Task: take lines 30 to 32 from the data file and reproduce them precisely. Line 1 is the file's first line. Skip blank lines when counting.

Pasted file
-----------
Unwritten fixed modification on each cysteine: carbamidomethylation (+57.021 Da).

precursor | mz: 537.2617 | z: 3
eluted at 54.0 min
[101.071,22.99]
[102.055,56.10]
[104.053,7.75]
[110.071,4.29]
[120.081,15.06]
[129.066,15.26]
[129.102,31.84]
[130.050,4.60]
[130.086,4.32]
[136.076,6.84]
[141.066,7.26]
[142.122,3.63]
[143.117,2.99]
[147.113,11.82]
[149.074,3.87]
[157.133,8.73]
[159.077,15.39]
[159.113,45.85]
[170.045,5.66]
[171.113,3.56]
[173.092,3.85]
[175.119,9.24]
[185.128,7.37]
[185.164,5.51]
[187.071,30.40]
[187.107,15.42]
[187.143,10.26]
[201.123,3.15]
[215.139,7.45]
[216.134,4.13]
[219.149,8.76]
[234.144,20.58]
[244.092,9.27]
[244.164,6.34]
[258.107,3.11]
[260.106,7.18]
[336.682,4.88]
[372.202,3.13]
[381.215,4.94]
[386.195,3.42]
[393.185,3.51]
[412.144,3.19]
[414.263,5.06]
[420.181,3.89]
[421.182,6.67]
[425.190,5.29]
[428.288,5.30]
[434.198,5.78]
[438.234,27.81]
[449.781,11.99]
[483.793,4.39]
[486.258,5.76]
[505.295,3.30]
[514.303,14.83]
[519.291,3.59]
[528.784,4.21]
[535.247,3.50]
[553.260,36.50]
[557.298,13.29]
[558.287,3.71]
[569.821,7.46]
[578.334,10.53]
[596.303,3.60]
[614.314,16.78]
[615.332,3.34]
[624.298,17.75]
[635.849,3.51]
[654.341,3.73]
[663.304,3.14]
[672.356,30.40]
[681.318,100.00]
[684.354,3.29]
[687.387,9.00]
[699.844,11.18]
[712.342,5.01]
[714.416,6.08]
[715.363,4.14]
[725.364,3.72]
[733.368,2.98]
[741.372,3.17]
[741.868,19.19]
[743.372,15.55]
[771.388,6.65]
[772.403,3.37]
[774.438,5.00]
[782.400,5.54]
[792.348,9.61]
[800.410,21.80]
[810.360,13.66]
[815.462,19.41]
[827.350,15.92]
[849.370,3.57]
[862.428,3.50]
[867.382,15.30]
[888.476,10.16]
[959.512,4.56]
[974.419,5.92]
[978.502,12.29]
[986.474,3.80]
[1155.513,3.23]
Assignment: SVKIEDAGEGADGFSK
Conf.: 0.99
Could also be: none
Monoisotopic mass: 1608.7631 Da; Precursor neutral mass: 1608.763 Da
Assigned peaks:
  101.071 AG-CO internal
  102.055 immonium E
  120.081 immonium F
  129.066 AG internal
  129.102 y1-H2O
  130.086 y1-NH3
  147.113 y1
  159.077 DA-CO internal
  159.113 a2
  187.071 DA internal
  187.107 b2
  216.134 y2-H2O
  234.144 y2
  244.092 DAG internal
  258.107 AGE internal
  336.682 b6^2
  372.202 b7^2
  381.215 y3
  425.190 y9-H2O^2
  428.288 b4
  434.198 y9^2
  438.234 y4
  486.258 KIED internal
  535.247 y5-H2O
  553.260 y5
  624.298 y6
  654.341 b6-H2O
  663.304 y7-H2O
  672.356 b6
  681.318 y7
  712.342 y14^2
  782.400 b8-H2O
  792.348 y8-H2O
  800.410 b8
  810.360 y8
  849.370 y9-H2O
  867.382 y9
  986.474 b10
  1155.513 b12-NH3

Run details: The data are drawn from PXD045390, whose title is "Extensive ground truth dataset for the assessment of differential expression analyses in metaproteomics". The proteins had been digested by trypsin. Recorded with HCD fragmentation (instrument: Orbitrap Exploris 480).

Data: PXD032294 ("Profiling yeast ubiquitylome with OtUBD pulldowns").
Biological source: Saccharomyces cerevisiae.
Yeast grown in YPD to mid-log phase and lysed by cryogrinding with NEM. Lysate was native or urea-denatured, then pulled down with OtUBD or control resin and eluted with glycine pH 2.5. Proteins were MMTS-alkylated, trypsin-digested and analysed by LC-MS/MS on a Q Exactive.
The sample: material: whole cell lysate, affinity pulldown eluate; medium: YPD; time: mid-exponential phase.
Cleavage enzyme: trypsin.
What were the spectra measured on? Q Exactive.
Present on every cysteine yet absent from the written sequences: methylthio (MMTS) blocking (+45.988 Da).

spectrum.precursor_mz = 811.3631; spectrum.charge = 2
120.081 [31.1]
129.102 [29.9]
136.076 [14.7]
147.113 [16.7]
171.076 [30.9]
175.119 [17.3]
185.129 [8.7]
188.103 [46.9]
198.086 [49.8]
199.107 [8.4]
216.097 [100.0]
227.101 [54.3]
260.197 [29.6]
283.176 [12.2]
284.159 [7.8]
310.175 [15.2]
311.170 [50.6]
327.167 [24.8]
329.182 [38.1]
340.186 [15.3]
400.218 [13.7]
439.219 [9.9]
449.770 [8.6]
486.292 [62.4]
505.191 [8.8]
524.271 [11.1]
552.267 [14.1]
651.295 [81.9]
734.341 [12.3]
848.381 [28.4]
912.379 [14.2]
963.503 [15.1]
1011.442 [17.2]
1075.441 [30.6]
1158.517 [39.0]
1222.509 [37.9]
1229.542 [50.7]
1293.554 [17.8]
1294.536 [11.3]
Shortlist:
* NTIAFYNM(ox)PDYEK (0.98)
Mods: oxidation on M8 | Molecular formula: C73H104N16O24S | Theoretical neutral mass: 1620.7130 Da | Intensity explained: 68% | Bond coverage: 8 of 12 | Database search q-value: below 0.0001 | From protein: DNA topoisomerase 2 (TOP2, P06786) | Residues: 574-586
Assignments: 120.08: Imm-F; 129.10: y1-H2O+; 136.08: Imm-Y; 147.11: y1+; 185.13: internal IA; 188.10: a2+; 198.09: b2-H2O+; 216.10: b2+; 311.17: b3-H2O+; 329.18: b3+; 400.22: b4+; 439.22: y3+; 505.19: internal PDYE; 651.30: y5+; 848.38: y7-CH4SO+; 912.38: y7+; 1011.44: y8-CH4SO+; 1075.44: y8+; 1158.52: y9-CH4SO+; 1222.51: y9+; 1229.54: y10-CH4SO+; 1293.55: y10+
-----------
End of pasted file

[187.143,10.26]
[201.123,3.15]
[215.139,7.45]